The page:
Gratitude and Spirituality

I have been having a few “deep and meaningfuls” recently with some lovely friends. It is interesting how many people are searching for meaning in life and are delving deeper into spirituality. For me, God has almost always been at the centre of my life, and for the short time when I rejected Him, I came running back pretty quickly when the going got tough. I often wonder how I would cope with life without Him. On my mobile phone cover, I have had printed one of my favourite quotes from Philippians: “I can do all things through Him who strengthens me” (4:13). It is a great reminder.

I have enormous respect for everyone’s views. I understand that some people believe in God (or at least a higher power), others believe in something, but don’t know what it is. Some people don’t know if He exists or are looking for proof of God’s existence. We are all on our own journey of discovery and for me, it is one of the most exciting journeys!

I have witnessed a lot of hardship growing up in Africa. Although I have never experienced poverty myself (unlike my father, who lived through the Second World War and was a refugee after escaping during the 1956 Hungarian Revolution), I was always in awe of the joy expressed by so many Africans, despite their situations. I remember seeing them emerge from slums around Nairobi on a Sunday morning in the most beautiful clothes, smiles on their faces and a spring in their step as they purposely walked miles to church (with their many children in tow). Their faith gave them hope and they clung to it through all the difficulties of life.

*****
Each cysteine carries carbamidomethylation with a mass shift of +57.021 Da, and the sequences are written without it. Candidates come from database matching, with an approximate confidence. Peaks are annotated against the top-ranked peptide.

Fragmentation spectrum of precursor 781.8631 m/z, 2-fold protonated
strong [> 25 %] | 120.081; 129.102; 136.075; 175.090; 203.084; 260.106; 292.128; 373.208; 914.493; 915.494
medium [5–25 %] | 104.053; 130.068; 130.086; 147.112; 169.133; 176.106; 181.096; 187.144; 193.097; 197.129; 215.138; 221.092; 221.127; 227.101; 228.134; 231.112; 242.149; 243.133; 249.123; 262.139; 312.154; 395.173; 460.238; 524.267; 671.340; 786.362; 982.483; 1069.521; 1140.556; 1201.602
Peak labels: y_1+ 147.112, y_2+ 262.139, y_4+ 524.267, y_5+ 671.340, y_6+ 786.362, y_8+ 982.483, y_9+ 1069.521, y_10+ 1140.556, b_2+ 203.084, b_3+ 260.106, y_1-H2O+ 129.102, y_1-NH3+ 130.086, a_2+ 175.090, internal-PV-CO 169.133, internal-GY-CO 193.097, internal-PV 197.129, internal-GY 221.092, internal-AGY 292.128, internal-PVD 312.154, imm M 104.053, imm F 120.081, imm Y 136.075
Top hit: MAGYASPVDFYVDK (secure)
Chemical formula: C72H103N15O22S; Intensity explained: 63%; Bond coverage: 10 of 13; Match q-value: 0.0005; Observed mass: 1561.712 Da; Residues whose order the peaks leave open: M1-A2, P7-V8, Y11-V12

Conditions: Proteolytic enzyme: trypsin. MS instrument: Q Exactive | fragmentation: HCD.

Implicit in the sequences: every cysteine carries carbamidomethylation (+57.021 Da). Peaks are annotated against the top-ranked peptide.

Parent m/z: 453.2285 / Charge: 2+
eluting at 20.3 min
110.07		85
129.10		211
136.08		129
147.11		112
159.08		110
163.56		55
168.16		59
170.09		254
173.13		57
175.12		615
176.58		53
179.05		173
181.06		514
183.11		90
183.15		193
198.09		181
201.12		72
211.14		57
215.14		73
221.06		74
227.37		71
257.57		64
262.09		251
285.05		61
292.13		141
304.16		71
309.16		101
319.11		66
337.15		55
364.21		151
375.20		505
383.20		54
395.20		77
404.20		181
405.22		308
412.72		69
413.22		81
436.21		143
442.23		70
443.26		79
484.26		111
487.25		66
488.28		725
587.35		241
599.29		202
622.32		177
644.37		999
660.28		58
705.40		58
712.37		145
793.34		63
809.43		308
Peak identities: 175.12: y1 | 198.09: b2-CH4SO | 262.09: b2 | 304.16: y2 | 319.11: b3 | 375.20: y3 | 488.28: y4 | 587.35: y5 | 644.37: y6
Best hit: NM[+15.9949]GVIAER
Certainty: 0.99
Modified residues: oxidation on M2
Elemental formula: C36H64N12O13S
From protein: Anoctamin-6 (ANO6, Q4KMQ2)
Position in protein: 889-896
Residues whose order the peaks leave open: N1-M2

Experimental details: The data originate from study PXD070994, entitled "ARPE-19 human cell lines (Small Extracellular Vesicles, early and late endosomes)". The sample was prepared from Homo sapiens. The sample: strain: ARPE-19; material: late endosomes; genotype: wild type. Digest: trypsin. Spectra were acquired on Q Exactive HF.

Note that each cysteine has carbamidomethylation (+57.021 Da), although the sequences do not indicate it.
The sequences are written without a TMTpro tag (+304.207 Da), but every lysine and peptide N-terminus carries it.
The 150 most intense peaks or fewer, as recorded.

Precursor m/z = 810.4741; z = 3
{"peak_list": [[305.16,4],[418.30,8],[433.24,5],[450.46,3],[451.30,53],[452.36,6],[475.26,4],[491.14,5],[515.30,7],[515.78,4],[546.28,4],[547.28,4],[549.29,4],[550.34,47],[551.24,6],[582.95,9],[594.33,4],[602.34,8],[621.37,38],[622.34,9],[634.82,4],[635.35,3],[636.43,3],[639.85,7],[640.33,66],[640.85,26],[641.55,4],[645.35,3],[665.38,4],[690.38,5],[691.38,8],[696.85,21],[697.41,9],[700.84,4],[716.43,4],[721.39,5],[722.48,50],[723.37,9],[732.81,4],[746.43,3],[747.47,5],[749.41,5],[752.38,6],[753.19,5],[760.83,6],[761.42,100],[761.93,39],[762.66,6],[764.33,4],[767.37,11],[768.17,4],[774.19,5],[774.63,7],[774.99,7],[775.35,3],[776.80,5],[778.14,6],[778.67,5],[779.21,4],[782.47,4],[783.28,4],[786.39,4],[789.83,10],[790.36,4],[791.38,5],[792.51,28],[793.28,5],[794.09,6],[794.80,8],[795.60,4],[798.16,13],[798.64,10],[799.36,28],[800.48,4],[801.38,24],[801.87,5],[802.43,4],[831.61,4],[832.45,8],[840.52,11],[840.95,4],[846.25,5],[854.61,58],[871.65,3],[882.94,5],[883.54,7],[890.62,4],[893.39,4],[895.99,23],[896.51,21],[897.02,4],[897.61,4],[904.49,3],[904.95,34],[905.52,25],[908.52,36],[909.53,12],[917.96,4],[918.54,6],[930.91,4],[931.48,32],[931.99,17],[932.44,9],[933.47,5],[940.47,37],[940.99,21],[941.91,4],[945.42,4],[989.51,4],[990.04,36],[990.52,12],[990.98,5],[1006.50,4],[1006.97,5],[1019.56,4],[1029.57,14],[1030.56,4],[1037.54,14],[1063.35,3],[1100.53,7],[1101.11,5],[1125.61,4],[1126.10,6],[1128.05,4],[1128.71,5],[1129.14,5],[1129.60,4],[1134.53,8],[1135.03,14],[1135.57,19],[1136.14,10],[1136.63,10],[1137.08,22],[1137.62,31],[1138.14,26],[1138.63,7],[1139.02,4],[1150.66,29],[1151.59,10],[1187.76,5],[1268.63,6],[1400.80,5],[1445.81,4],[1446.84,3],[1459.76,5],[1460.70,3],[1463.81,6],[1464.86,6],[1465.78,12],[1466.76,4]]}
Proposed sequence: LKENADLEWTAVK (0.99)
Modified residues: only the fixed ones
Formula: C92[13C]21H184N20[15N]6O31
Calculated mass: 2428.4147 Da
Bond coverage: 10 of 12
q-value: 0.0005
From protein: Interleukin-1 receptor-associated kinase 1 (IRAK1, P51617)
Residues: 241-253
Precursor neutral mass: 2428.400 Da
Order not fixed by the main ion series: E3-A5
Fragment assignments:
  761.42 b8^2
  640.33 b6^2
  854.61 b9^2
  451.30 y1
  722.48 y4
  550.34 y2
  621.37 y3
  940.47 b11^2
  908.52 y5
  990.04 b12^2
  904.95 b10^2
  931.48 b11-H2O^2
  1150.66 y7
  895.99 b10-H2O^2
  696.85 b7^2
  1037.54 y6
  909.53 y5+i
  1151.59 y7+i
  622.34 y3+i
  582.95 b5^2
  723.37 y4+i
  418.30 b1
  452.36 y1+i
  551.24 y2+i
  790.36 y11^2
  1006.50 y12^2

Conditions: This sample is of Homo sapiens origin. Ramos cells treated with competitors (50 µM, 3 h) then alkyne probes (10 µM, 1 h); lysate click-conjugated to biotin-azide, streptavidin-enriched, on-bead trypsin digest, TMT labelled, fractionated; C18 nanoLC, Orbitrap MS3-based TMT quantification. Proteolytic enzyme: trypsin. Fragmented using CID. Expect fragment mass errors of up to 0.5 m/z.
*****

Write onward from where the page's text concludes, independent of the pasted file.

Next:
Following my move to England, I noticed how many people were unhappy. This seemed to be (and still is) very prevalent, despite the fact that we are living in a consumer society where it is possible to purchase any material possession. And yet, this “stuff” is not bringing lasting joy. I was also not immune to these feelings of inadequacy and also wondered what life was about. I found my faith gave me strength in some challenging times.

One of my intentions in starting this blog was to explore ways of finding this joy through a holistic way of life – being thoughtful in the way we live, the choices we make and the positive contributions we make to the world around us.

I am sure everyone can remember times in their lives when they have felt a real sense of joy. I have a few definite ones which come to mind, but one in particular that I was reminiscing with a friend about yesterday was when I emigrated to New Zealand in 2000.